Time, we are continually told, is one of the biggest single obstacles to the growth of golf. For a large proportion of potential golfers, the four hours or so a typical round now takes is a major strike against the game.
One response to this issue is for courses to work at improving the speed of play.
And indeed, at many golf facilities, especially busy public courses where slow play is a real bugbear, operators are increasingly using rangers to urge groups to keep up. On public courses in the US, course rangers are common, as are markers on cards and tees indicating how long a group should have taken to reach that point. In the UK and Europe, such services are rarer, but, as with many trends that start on the west of the Atlantic and spread back east, we can expect this one to do the same.
But even if we can break the back of slow play, which seems unlikely given that even high handicappers now seem to feel the need for an extended pre-shot routine and a detailed study of putts, a round of golf requires the commitment of half a day. For many, this simply isn't practical; family duties and the sheer fullness of modern life means that 18 holes of golf is out of the question for non-hardcore golfers.
Clubs and operators realise this, and so increasingly we are seeing pay and play courses creating special rates for partial rounds. In the US, the short 'executive' course is popular. And now, in the western suburbs of London, we have a new six hole golf course. But the Playgolf facility at Northwick Park is a little different. As well as the six hole 'golf in an hour' concept, it has another way of appealing to new golfers – the holes seek to replicate some of those seen on the world's most famous tracks.
Replica courses are nothing new in America, and 'template' holes have been part of golf design ever since CB Macdonald built the National Golf Links of America. So in that sense Northwick isn't a great departure, but its location close to the centre of London and its high profile makes it a more significant development. Developer Playgolf has a number of other centres around the UK, although these are only practice facilities, and if Northwick proves a financial success, it's only reasonable to assume that more such courses will follow.
The course, designed by Peter McEvoy, opens with a tribute to the sixth hole at Riviera Country Club in Los Angeles.
Riveria's tenth hole is famous as one of the world's great short par fours, but the sixth is perhaps even better known for the small bunker which architect George Thomas built in the middle of the green.
Multiple Walker Cupper McEvoy's second hole apes the par four fourteenth at Ganton in Yorkshire, while the par three third is modelled after 1995 Ryder Cup venue Oak Hill.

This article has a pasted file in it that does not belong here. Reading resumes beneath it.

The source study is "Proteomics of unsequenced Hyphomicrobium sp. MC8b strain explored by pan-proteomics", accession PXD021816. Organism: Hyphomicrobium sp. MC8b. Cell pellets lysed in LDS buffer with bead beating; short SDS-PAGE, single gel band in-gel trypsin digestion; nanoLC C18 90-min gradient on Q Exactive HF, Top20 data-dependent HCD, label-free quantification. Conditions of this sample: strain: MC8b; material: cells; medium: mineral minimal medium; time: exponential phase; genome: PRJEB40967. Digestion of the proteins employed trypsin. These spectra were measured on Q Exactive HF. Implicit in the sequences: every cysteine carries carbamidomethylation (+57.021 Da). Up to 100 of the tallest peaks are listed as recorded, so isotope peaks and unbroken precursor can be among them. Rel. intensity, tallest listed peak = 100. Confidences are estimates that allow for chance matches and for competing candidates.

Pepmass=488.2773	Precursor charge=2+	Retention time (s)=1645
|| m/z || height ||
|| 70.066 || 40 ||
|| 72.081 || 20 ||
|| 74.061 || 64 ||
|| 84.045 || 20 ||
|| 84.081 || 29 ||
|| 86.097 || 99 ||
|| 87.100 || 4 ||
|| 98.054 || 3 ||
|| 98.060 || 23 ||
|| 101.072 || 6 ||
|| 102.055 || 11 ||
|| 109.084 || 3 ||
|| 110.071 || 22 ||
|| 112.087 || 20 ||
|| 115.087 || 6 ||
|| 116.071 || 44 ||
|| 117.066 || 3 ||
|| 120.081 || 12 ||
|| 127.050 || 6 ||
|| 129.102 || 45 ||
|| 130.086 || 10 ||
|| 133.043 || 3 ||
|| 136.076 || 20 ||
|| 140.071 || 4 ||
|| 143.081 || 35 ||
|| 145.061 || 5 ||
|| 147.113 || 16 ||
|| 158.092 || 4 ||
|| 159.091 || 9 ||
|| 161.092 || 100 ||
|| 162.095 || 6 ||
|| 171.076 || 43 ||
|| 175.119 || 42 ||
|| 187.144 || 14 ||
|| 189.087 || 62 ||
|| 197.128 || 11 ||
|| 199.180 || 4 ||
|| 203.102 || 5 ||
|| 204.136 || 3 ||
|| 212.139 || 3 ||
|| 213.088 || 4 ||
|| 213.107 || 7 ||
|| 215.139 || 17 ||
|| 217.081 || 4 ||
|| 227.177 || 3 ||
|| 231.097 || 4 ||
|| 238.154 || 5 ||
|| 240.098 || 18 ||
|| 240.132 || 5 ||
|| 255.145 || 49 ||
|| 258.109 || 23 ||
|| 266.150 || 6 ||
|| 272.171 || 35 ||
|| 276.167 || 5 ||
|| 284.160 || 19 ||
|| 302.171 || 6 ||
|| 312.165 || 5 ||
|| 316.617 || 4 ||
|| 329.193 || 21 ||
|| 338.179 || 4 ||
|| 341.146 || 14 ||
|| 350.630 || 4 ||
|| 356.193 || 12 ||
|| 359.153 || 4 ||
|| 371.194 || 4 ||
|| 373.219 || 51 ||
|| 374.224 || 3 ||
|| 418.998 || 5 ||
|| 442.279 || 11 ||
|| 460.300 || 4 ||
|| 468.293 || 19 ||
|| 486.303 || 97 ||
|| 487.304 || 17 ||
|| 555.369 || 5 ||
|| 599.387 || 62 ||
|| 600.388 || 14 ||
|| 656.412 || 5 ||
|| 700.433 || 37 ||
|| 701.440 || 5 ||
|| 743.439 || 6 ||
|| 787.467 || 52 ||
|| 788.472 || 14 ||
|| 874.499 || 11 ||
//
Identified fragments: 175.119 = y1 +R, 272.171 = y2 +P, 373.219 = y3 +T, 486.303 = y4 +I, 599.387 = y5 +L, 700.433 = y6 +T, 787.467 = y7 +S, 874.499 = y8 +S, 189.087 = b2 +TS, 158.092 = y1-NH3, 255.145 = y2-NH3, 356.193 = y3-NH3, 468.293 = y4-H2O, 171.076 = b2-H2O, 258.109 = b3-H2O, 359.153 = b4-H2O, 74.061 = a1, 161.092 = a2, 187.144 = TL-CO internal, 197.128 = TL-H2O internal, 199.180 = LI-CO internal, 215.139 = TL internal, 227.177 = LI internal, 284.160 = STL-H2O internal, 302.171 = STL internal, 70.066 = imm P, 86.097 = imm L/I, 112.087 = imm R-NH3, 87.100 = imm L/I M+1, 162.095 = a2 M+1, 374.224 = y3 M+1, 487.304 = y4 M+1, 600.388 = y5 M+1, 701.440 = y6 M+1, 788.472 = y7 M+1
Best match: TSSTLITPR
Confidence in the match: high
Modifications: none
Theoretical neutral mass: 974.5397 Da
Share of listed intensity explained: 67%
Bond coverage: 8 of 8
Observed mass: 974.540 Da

The fourth, though, is where the course gets interesting. The green, with water front right and multiple tiers, is built after the ninth at the Belfry. Like the original, a front or left hand pin position is nothing to get excited about, but when the flag is tucked in the back right corner, behind the water, the challenge is more intense. Leak your tee shot to the right of the fairway and you'll have to fly the ball all the way to the pin to get it close, while a drive down the favoured left side will open up an easier route home.
The par three fifth has two separate greens, allowing it to mimic two different holes on two different Open Championship courses. To the right of a large hillock, created to resemble a sand dune sits a pretty accurate replica of the Postage Stamp green from Royal Troon (I paced it off, and it's just as narrow as the original, although the bunkers are not so deep), while to the left the green is a copy of Royal Birkdale's twelfth. What's impressive about this part of the property is the way that the landscaping, and planting with waving fescue rough, has been made to feel like a links.
Kingsbarns it ain't, but for West London it's not a bad attempt.
The final hole, again with two greens, is the Augusta copy. The large double green offers the player the chance to imagine himself on the two par threes of Augusta's back nine. Here, though, the effect is not quite so impressive. Without the Georgia pines and azaleas (not to mention the pristine water), the golfer is only too aware of his suburban location.
And the double green, while interesting, cannot really go any way towards replicating either the terrifying speed of its inspirations, nor the steep contours that make the sixteenth hole at Augusta so intimidating. Perhaps the copy of the twelfth, which after all has one of the flatter greens on the original course, is more successful.
In the UK market, Northwick Park is pleasingly different. When I toured it during summer 2006, the standard of maintenance was leaving much to be desired, and this affected the way in which a golfer might imagine himself in the footsteps of those who have played the originals. And, in truth, there may not be that much here to detain the experienced player. But for the beginner, or those returning to the game, who want to feel the excitement of golf at a relatively low cost in both cash and time, it's ideal. Let's hope it succeeds.